It is worth noting that despite this apparent widening of the gateways, the claimant still lost his unfair dismissal claim – the dismissal was ultimately found to have been because of his threat to damage the company, rather than his research into the protected disclosure. However, the fact that he received a (small) injury to feelings award in relation to the protected disclosure signals a route which the courts may be inclined to explore further in future. The panel accepted that the absence of protection for someone researching how to make a disclosure, even if they chose ultimately not to do so, could have a “chilling effect” on the ability to blow the whistle in relative security.
Reasonable belief that disclosure is in the public interest?
Earlier this month the EAT reaffirmed the position on disclosure in the public interest. In Okwu v Rise Community Action it held that it is sufficient that the employee concerned has a reasonable belief that her disclosure is in the public interest. In this case, the charity indicated it had issues around the performance of Ms Okwu and extended her probation. She then raised concerns around data protection compliance on the part of Rise, and her employment was subsequently terminated, ostensibly on performance grounds. She claimed unfair dismissal on the basis of her protected disclosures.
An employment tribunal found that the matters she had raised were not in the public interest and dismissed her claim. On appeal, the EAT concluded that the tribunal had misapplied the public interest test – whether or not the disclosure was true or in the public interest, the panel had failed to ask whether Ms Okwu herself had a reasonable belief that it was. Given that the matters she had raised plainly referred to (alleged) breaches of obligations under the data protection legislation, it was difficult to see how she could not have believed her disclosures to be in the public interest.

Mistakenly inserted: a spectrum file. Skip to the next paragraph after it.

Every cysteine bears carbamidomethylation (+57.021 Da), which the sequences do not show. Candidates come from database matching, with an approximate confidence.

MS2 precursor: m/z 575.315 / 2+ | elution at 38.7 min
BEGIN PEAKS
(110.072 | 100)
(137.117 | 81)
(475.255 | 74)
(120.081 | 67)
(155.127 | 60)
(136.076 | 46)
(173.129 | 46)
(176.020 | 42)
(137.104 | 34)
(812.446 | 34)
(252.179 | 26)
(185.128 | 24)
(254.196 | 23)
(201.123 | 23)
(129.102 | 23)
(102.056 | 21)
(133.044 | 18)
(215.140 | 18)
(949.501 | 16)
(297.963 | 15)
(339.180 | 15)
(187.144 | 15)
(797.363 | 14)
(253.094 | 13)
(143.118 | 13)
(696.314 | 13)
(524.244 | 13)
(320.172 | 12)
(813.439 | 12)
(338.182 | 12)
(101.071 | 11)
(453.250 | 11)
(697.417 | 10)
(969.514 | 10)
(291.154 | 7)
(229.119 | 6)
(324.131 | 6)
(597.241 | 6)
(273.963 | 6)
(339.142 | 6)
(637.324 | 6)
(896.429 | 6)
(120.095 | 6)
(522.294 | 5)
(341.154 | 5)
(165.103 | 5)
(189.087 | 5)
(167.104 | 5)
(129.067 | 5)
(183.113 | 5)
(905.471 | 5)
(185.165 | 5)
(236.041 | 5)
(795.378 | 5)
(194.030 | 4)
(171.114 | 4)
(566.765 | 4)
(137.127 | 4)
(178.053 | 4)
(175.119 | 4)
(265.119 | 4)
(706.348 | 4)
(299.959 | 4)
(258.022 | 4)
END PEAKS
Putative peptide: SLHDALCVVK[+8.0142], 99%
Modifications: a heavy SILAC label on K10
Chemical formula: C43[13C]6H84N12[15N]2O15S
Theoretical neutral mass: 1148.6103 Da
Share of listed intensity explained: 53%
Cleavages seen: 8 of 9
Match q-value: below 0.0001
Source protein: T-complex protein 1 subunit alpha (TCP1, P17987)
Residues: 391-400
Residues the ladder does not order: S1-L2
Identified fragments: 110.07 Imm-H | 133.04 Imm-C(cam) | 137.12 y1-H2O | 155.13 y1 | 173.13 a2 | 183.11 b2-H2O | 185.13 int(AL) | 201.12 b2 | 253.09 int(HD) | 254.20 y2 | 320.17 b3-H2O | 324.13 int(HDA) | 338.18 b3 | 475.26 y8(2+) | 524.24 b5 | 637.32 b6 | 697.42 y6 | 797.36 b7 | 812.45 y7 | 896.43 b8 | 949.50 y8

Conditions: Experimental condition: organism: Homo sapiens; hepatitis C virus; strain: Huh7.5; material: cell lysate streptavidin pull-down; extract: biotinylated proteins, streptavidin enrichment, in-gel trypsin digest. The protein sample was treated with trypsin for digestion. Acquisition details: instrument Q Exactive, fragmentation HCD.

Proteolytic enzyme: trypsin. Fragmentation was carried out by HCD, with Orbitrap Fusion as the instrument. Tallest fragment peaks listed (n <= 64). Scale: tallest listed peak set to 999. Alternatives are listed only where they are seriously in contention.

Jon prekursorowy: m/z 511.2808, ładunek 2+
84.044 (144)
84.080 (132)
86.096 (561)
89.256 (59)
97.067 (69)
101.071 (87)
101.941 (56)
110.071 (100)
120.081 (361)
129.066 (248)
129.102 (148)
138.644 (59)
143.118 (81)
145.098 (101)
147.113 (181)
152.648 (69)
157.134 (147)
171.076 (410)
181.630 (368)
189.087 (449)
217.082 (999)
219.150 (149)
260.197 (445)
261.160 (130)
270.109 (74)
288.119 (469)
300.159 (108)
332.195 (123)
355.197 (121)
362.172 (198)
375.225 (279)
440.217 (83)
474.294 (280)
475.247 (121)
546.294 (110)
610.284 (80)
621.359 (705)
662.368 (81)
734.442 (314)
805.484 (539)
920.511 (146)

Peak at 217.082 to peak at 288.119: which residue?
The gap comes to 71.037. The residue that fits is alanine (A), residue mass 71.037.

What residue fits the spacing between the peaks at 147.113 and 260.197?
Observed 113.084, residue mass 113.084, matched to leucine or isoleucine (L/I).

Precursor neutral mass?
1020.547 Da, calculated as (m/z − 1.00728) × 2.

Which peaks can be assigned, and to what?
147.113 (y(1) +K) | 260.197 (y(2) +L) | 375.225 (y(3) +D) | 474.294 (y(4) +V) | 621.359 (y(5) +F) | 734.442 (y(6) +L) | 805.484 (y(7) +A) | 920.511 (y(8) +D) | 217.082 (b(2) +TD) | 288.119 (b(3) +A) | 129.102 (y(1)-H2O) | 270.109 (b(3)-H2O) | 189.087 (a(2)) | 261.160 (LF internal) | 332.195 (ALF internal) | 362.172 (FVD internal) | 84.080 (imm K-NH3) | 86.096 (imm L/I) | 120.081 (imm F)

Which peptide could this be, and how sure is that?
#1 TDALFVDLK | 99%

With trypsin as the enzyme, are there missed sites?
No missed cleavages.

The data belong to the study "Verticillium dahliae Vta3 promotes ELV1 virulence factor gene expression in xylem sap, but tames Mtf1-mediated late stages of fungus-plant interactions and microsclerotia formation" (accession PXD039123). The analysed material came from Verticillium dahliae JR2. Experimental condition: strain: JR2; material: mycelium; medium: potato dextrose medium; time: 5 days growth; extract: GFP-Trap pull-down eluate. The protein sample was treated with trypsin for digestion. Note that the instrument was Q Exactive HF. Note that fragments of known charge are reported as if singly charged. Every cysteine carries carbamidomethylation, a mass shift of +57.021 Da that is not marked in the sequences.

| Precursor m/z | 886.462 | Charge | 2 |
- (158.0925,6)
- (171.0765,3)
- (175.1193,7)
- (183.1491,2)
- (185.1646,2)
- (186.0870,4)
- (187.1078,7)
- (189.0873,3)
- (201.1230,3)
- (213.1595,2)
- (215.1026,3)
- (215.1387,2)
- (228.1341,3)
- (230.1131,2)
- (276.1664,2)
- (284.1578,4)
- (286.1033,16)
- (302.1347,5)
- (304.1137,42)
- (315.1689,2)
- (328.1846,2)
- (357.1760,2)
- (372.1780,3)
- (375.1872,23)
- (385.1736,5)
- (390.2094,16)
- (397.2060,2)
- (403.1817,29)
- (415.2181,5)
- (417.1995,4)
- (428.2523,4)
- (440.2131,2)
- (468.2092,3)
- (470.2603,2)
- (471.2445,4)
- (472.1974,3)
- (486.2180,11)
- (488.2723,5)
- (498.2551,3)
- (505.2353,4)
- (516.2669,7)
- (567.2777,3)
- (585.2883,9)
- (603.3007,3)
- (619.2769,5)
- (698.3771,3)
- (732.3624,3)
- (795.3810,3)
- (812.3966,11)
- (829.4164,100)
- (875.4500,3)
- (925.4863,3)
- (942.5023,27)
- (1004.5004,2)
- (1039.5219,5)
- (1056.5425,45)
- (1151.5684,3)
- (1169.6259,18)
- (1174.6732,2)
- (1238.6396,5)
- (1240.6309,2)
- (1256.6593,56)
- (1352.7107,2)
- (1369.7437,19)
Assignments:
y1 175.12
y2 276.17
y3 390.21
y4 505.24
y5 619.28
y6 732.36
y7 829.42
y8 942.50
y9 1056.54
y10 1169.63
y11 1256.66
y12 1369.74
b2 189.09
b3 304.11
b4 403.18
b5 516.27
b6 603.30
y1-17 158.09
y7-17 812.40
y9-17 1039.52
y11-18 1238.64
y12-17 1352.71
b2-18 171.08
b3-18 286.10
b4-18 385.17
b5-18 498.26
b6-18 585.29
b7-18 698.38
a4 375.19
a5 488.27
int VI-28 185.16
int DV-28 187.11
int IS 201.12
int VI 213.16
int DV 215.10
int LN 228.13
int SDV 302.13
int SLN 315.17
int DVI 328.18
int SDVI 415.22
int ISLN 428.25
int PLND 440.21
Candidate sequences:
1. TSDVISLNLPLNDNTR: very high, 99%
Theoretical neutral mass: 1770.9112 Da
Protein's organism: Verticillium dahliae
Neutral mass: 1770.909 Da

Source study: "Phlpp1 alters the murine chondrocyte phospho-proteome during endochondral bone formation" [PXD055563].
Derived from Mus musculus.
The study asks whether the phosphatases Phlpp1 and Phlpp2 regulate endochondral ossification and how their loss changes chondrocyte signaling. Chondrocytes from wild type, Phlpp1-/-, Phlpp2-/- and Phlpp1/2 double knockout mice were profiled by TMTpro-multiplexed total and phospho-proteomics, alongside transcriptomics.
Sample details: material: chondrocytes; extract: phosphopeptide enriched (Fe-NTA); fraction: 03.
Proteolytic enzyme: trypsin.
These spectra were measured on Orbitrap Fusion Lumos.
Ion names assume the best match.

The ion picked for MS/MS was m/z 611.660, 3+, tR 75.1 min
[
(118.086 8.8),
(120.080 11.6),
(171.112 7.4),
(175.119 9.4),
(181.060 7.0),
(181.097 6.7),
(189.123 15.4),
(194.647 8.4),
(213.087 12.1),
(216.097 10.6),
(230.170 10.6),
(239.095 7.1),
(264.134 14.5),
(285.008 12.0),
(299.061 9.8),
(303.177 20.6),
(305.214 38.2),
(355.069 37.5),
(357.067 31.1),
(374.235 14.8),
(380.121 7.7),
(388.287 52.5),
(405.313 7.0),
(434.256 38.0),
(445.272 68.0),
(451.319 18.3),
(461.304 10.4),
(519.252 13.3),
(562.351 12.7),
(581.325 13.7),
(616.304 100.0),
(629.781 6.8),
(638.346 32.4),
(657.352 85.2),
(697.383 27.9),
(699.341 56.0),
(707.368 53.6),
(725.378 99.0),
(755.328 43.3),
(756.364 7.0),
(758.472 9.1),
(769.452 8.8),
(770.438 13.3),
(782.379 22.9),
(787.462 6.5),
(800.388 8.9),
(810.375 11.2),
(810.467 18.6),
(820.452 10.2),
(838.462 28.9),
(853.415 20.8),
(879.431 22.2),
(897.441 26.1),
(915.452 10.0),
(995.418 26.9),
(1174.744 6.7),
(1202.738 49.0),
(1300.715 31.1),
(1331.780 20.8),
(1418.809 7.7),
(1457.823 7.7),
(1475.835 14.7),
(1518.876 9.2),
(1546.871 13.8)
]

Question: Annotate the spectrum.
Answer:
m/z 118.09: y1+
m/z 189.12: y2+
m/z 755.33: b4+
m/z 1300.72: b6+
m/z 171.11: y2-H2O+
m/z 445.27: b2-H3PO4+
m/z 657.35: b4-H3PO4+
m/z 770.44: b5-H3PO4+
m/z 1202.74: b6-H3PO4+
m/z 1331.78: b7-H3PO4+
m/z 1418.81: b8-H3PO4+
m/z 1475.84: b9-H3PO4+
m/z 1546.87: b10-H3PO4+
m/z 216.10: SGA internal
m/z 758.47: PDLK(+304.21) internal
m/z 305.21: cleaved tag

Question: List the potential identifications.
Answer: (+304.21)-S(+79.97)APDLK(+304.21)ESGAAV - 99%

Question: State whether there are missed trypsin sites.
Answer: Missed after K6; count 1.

This is a helpful reminder of where the law stands here – the allegations don’t have to be true, but the employee needs to have had a reasonable belief they were in the public interest. What the case does underline is that the nature of the disclosures is likely to go towards discharging that evidential burden. If, as here, they squarely fit within a legislative framework (in this case the DPA), then even though they related to “personal contractual matters affecting her and nobody else” then the public interest requirement is more likely to be engaged. Clearly, this is only one part of the whistleblowing jigsaw (causation often being the biggest piece), but the case is a quietly useful reminder of where we are on this point.
And so, to end where we started, with our unparalleled judiciary – the Okwu decision is also a characteristically lovely, clear and reasoned judgment from HH Judge Eady QC, one of her last before her elevation to the High Court bench next month. She will be much missed in the EAT, but she and others give me ongoing faith in the calibre of our top judges, and that the rule of law is in safe hands.
If you require further information about anything covered in this blog, please contact Rachel Lewis, or your usual contact at the firm on +44 (0)20 3375 7000.
This publication is a general summary of the law. It should not replace legal advice tailored to your specific circumstances.
© Farrer & Co LLP, September 2019